The Cardboard Challenge remains one of my all-time favorite makerspace activities. I love how accessible it is to students. How enthusiastic and creative they can be with such simple materials. I’ll never forget one of my favorite makerspace moments – my students at Stewart were Skyping with another school that was looking to start a makerspace. They asked my students what their favorite thing in our makerspace was. The answer could have been robots, or circuits, or a 3D printer. But their answer was: “Cardboard! We have so much cardboard! It’s awesome!”.
I’ve run cardboard challenges in my makerspaces for the last eight years, and I’ve picked up a few things along the way. Running a successful cardboard challenge in your makerspace can be easier and more productive when you have the right tools ready for your students. The tools are what I’ll focus on here in Part 1 of this two post series. In Part 2, I’ll talk about how planning ahead for other aspects, such as storage, clean-up, extra constraints, etc, can also help to make things more fun and less stressful.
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Cardboard Challenge Recommended Tools
Worx Zip Snip Cordless Electric Scissors
These are one of the more expensive items on my list, but they are SO worth it. I like to have at least 4-5 available for students, but you can get by with less. Since you can get these on Amazon, DonorsChoose can be a good option if the cost is an issue. I will admit, these can look terrifying, especially if you’re working with younger students. But I’ve used these and similar tools for the past eight years with 6th-8th graders, and I have yet to have anyone cut themselves with these. And believe me, I’ve had some pretty reckless and impulsive students. If you only buy one thing on this list, these should be what you get.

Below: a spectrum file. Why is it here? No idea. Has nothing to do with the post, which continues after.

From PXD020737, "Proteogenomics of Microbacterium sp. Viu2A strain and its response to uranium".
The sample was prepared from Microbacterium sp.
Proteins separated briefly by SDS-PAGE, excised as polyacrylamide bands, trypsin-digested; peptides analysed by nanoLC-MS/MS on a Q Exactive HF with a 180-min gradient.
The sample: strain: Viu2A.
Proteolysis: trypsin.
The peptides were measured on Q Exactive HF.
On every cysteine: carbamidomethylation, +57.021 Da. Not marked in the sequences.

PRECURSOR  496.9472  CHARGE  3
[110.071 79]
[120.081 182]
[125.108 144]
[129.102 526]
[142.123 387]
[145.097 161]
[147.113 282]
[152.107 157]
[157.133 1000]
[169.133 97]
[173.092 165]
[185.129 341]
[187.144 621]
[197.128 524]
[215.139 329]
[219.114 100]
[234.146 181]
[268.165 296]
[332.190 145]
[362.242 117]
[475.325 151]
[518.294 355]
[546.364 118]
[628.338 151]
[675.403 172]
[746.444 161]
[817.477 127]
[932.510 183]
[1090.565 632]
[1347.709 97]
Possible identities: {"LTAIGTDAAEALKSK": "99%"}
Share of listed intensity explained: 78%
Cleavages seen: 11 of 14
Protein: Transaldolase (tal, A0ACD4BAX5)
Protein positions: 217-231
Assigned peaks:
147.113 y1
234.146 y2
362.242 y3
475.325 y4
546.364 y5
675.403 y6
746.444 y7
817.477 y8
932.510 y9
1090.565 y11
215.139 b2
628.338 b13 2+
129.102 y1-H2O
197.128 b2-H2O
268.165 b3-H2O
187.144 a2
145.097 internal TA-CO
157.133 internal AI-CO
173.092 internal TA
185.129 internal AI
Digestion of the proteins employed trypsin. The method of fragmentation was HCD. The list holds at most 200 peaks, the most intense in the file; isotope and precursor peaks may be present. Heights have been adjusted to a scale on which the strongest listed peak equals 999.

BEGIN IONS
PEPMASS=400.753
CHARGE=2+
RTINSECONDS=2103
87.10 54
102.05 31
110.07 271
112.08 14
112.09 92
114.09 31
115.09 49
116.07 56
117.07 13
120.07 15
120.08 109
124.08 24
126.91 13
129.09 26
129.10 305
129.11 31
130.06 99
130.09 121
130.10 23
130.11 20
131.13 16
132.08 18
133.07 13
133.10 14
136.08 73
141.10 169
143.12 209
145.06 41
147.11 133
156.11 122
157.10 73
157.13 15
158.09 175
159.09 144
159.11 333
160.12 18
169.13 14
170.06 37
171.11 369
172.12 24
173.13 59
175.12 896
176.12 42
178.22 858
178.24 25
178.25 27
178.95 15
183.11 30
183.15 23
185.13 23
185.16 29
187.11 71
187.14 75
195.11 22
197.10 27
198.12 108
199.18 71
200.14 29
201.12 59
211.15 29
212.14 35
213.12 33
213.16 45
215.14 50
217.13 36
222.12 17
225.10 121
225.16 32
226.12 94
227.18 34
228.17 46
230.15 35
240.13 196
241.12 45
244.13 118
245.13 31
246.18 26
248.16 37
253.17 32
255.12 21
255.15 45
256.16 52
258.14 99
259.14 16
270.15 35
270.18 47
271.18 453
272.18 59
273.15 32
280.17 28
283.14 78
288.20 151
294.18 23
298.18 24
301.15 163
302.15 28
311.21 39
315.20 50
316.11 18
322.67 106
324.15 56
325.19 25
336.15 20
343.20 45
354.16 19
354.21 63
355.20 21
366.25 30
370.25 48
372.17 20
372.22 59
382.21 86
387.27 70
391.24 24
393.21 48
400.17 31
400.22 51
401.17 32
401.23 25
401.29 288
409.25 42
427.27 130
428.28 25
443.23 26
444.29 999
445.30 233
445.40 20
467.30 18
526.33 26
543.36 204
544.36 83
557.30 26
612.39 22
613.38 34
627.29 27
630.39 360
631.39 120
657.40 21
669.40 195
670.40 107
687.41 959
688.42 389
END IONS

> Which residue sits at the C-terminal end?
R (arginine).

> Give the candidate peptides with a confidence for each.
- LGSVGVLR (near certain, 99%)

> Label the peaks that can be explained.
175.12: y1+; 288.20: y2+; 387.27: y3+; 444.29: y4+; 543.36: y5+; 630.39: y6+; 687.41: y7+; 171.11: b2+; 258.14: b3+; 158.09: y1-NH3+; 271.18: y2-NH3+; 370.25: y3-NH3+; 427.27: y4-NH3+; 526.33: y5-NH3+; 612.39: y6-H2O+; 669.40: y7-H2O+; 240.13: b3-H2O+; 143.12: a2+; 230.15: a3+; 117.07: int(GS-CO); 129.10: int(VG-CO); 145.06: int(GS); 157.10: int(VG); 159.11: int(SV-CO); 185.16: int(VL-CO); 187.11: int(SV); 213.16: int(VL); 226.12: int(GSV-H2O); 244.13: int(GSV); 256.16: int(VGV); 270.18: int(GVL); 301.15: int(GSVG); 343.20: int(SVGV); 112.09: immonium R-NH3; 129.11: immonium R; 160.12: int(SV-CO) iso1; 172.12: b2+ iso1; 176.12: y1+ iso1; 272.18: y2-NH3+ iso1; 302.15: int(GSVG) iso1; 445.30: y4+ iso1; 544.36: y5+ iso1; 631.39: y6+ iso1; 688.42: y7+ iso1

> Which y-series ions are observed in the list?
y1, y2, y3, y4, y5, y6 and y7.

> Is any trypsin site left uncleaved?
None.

Canary Cardboard Scissors
These are the other cutting tool that I always like to have available for students. While the Worx scissors are great for straight cuts and quickly breaking down boxes, the Canary scissors are better for more precise work, especially if students are trying to cut circles or curves. They too can look a little intimidating, but in my opinion they’re no more dangerous than regular scissors.
Canary Safety Cutter Knife
This tool has a higher cut risk than the previous two, but it’s super helpful if you’re trying to cut holes into boxes.
Surebonder Mini Hot Glue Guns + Sticks
Other brands of hot glue guns are fine, but these are my current favorites. The mini size is easy for my 6th graders to handle. They come with a built-in kickstand. They’re dual temp, which means they can work for a variety of materials. And most important to me, they have auto-shutoff. After having a student forget to turn off a glue gun once and coming back to a pile of melted glue hours later, auto-shutoff is a must have feature for me.
Heavyduty Tabletop Packing Tape Dispenser
(Note: The one in my makerspace isn’t available anymore, but the one linked to is similar.)
I’ve had more student injuries with packing tape gun dispensers than with any other tool in my makerspace. So a few years ago I switched to using a tabletop dispenser. It’s a little less convenient, but we’ve had a lot fewer cuts on fingers since I switched. Packing tape is great for quickly attaching large pieces of cardboard together.
Any brand can do fine. Students love being able to paint and decorate their projects, so if you’re okay with a little more potential mess, having some paints on hand can be great for cardboard challenge.
MakeDo Discover Toolbox
I had an earlier Makedo Tool Kit, and it’s super helpful for any cardboard projects that move. It can also be good for little ones to attach pieces together if you’re unable to allow for hot glue guns. They have more tools on their site.
My previous posts on Cardboard Challenges:
- How to Connect Your STudents to the World with the Cardboard Challenge (AASL Knowledge Quest)
- Cardboard Challenge 2016: More Awesome than Ever
- Maker Projects: The Awesome Cardboard Maker Cave
- The 2015 Cardboard Challenge
- Stewart Cardboard Challenge Wrap-up (2014)
What are your favorite tools to support a Cardboard Challenge?